Are you ready to use teleophthalmology to prevent vision loss in patients with diabetes?
According to the Centers for Disease Control and Prevention, more than 37 million people have diabetes in the United States. People with diabetes can develop advanced eye disease, leaving them at high risk of going blind. But because they have no vision loss or other symptoms, many people with diabetic eye disease do not seek medical help. Teleophthalmology, which uses remote ophthalmic imaging via telecommunication technologies, can be a good tool to prevent this serious diabetes complication.
Rajeev Ramchandran, MD, is a retina specialist working on multiple research projects using teleophthalmology. Below, he shares his insights about this tool.
Q: What eye diseases are most common for patients with diabetes? What is the risk of vision loss?
A: Diabetic retinopathy is the leading cause of blindness in the population from ages 20 to 74 in the United States. About 30 to 40% of patients with diabetes have diabetic retinopathy, which is when the layer of the eye called the retina is damaged by diseased and leaking blood vessels. Many patients with diabetes have high blood pressure, which is also a risk factor for developing retinopathy. For patients that have had diabetes for 15 years or more, about 80 to 90% have some form of retinopathy. Cataracts and glaucoma can also affect the eyes of people who have diabetes.
Q: What are the recommendations for eye disease screening in patients with diabetes?
A: The American Diabetes Association and the American Academy of Ophthalmology agree that we should check the eyes of patients with type 1 diabetes within five years after the diagnosis. Patients with type 2 diabetes often don’t get diagnosed until they’ve had the disease a few years, so they should get an eye exam at the time of their diagnosis. The patient should have a follow-up exam every year.
Patients who have diabetes and are planning to get pregnant should get an eye exam before pregnancy to know their baseline retinopathy status. They should get subsequent eye exams as soon as they’re pregnant and in each trimester, because diabetic retinopathy can rapidly get worse if it’s present during pregnancy.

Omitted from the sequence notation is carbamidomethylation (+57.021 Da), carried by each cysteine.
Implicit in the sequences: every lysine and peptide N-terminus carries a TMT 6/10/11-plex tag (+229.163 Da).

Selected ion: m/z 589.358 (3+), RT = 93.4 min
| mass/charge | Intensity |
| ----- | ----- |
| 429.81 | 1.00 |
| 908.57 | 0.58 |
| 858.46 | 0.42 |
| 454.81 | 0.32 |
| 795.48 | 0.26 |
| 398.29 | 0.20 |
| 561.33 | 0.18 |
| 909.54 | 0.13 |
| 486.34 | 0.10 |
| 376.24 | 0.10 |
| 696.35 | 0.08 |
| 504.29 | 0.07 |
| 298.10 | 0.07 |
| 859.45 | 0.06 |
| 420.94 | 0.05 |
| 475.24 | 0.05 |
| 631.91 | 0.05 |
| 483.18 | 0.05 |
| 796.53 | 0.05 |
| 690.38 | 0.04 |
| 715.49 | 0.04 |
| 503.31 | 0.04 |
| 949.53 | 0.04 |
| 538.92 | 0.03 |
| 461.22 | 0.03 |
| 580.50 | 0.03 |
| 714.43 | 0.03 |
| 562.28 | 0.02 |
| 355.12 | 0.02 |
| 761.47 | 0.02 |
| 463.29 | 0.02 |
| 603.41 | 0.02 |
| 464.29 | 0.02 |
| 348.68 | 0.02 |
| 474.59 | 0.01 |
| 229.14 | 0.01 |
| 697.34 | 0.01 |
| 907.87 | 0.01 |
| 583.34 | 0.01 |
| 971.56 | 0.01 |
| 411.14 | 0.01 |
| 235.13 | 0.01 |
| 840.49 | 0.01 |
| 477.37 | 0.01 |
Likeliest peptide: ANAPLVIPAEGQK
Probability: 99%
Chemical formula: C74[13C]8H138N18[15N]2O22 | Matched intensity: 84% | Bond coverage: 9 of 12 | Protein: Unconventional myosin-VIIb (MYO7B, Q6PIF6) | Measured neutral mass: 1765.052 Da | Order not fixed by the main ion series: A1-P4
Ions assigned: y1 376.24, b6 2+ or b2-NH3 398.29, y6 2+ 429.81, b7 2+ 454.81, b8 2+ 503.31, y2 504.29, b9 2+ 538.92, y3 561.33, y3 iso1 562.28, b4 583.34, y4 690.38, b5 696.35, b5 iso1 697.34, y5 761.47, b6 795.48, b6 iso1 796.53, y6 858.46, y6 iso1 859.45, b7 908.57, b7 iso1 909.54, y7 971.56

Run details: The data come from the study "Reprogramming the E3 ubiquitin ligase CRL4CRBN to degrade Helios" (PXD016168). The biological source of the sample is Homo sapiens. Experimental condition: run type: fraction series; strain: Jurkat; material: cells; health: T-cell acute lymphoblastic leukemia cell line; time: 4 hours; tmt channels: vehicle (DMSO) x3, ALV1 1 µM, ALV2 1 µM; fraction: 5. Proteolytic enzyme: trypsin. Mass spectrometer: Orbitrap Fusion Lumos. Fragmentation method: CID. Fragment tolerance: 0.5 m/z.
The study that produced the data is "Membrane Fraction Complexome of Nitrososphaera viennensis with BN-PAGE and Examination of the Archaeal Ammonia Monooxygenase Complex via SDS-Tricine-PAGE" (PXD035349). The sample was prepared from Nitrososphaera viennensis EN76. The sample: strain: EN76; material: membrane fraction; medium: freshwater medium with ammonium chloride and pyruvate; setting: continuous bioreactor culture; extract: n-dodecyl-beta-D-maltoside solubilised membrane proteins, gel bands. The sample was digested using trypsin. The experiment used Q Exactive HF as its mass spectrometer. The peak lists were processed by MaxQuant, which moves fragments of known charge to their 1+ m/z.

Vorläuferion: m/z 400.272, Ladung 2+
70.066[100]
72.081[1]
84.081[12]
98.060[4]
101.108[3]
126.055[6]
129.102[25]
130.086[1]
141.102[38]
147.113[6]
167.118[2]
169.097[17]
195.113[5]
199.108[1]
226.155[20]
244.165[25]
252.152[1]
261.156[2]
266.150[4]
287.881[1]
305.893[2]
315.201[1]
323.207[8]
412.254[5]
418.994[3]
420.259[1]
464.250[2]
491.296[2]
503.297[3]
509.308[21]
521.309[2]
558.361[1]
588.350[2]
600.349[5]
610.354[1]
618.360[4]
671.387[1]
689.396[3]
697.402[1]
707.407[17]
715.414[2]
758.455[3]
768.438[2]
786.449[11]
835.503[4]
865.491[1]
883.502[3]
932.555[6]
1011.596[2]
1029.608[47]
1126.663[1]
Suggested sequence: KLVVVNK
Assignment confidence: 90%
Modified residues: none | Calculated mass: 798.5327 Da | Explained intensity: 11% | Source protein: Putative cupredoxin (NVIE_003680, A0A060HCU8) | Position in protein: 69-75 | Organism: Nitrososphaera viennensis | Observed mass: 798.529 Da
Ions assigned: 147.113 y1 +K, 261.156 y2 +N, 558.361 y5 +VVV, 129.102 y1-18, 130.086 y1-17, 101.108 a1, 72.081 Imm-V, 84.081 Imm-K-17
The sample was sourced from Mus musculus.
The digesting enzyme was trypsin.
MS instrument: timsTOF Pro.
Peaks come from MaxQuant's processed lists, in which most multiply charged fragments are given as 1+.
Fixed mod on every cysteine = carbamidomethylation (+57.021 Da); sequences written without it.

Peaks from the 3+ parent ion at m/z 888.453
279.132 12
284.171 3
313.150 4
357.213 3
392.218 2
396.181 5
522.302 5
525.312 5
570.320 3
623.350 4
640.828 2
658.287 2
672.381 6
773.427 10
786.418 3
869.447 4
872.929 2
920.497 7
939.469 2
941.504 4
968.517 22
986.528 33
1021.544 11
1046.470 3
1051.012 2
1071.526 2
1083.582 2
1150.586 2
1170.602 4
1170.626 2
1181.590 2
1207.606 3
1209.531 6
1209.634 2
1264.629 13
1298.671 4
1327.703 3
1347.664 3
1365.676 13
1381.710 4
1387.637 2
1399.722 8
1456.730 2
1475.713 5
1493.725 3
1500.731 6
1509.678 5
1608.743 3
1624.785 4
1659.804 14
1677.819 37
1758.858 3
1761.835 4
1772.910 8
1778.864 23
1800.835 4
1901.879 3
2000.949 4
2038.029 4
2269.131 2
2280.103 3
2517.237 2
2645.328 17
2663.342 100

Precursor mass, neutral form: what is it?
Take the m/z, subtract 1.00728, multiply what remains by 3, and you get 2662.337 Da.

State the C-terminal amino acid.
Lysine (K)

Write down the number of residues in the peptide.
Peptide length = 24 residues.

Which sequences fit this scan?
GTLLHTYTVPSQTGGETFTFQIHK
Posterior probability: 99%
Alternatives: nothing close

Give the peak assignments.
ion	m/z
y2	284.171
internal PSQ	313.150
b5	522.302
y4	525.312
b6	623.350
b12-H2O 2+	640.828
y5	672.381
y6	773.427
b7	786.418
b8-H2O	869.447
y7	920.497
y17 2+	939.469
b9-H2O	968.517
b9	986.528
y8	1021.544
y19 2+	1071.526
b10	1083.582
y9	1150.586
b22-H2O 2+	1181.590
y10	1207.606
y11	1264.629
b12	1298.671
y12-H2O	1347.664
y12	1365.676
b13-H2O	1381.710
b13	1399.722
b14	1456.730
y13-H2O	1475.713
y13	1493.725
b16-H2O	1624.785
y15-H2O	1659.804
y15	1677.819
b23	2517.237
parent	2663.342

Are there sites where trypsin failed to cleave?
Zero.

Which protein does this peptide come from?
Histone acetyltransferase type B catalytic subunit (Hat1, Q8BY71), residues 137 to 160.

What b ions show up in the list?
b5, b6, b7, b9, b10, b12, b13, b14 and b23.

Q: Why is it important for health care professionals to improve screening for diabetic eye diseases and the referral of patients to specialized care?
A: Diabetes affects all the blood vessels in the body, but the eye is the only place where you can directly examine them. The blood vessels in the eye are the same caliber and size as the blood vessels found in the kidneys, the heart, the brain, and around the nerves in the legs and arms.
Retinopathy often is silent. There are no changes in vision, or any pain or discomfort in the eye, until the disease is very advanced. The diagnosis should be done at the right time to avoid vision loss. Ophthalmologists, specifically retinal specialists, can treat vision-threatening retinopathy with eye injections of anti-vascular endothelial growth factor (anti-VEGF) antibodies to help decrease the edema, the leaking of blood vessels, and the production of new abnormal blood vessels. The retinopathy may regress and sometimes even reverse itself.
Q: How do the social determinants of health affect outcomes for patients at risk of diabetic eye disease?
A: Many patients with diabetes do not know about the risk of vision loss, do not have insurance, and do not have transportation to even see a primary care doctor. Many also have trouble keeping up with managing their diabetes and high blood pressure. To be screened for eye disease with an eye doctor, the patient needs to take time from work, have a dilated eye exam, and have someone to go with them to the exam. There are a lot of priorities in life before getting an eye exam, especially if the patient feels that their vision is fine.
Q: What is teleophthalmology, and how can it help prevent blindness in patients with diabetes?
A: Teleophthalmology relies on digital photography of the retina, in many cases taken through undilated pupils. About 90 to 95% of the time you can get a good picture, but some cameras can have a better image of the peripheral retina than others. The exam is done at the primary care office, or in another non-eye-care setting. Some primary care offices may use artificial intelligence (AI) to evaluate the photos and get an immediate diagnosis, but in others the eye doctor reads the images in a remote location and sends the report and management plan back to the primary care clinic.